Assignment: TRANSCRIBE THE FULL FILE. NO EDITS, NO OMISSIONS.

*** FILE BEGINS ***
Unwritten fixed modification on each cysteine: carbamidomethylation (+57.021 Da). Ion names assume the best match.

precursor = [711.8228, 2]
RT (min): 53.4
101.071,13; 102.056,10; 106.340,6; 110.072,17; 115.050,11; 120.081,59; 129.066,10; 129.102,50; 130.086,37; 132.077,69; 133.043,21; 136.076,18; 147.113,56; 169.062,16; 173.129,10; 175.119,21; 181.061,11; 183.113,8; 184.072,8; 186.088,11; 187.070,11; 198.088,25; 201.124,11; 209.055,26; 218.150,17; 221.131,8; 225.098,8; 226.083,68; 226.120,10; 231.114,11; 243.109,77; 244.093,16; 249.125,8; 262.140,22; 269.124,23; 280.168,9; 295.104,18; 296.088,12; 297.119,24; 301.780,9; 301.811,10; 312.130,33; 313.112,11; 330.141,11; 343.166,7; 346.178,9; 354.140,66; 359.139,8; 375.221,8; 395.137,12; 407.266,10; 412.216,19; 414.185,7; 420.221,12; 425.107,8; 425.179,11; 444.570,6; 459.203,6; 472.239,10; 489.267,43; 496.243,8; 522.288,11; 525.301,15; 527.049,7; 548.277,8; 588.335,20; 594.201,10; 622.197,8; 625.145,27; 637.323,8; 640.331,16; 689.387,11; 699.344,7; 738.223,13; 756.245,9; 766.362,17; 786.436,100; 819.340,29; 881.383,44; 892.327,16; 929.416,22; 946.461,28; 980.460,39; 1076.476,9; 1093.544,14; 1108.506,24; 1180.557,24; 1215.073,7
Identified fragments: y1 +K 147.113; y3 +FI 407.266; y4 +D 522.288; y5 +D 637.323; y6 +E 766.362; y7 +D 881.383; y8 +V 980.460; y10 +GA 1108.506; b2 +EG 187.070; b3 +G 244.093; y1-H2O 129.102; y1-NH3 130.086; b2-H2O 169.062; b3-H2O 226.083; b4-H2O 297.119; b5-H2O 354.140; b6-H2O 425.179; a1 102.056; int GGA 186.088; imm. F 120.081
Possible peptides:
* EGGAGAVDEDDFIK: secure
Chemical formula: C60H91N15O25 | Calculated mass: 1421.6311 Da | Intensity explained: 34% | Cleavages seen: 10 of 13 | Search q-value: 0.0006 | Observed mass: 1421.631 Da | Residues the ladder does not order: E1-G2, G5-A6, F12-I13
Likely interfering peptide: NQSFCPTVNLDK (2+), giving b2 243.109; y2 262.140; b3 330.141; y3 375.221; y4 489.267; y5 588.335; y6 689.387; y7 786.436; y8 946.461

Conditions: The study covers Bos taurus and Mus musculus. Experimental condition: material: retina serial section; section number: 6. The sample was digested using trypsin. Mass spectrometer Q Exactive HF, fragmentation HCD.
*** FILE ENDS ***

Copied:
Unwritten fixed modification on each cysteine: carbamidomethylation (+57.021 Da). Ion names assume the best match.

precursor = [711.8228, 2]
RT (min): 53.4
101.071,13; 102.056,10; 106.340,6; 110.072,17; 115.050,11; 120.081,59; 129.066,10; 129.102,50; 130.086,37; 132.077,69; 133.043,21; 136.076,18; 147.113,56; 169.062,16; 173.129,10; 175.119,21; 181.061,11; 183.113,8; 184.072,8; 186.088,11; 187.070,11; 198.088,25; 201.124,11; 209.055,26; 218.150,17; 221.131,8; 225.098,8; 226.083,68; 226.120,10; 231.114,11; 243.109,77; 244.093,16; 249.125,8; 262.140,22; 269.124,23; 280.168,9; 295.104,18; 296.088,12; 297.119,24; 301.780,9; 301.811,10; 312.130,33; 313.112,11; 330.141,11; 343.166,7; 346.178,9; 354.140,66; 359.139,8; 375.221,8; 395.137,12; 407.266,10; 412.216,19; 414.185,7; 420.221,12; 425.107,8; 425.179,11; 444.570,6; 459.203,6; 472.239,10; 489.267,43; 496.243,8; 522.288,11; 525.301,15; 527.049,7; 548.277,8; 588.335,20; 594.201,10; 622.197,8; 625.145,27; 637.323,8; 640.331,16; 689.387,11; 699.344,7; 738.223,13; 756.245,9; 766.362,17; 786.436,100; 819.340,29; 881.383,44; 892.327,16; 929.416,22; 946.461,28; 980.460,39; 1076.476,9; 1093.544,14; 1108.506,24; 1180.557,24; 1215.073,7
Identified fragments: y1 +K 147.113; y3 +FI 407.266; y4 +D 522.288; y5 +D 637.323; y6 +E 766.362; y7 +D 881.383; y8 +V 980.460; y10 +GA 1108.506; b2 +EG 187.070; b3 +G 244.093; y1-H2O 129.102; y1-NH3 130.086; b2-H2O 169.062; b3-H2O 226.083; b4-H2O 297.119; b5-H2O 354.140; b6-H2O 425.179; a1 102.056; int GGA 186.088; imm. F 120.081
Possible peptides:
* EGGAGAVDEDDFIK: secure
Chemical formula: C60H91N15O25 | Calculated mass: 1421.6311 Da | Intensity explained: 34% | Cleavages seen: 10 of 13 | Search q-value: 0.0006 | Observed mass: 1421.631 Da | Residues the ladder does not order: E1-G2, G5-A6, F12-I13
Likely interfering peptide: NQSFCPTVNLDK (2+), giving b2 243.109; y2 262.140; b3 330.141; y3 375.221; y4 489.267; y5 588.335; y6 689.387; y7 786.436; y8 946.461

Conditions: The study covers Bos taurus and Mus musculus. Experimental condition: material: retina serial section; section number: 6. The sample was digested using trypsin. Mass spectrometer Q Exactive HF, fragmentation HCD.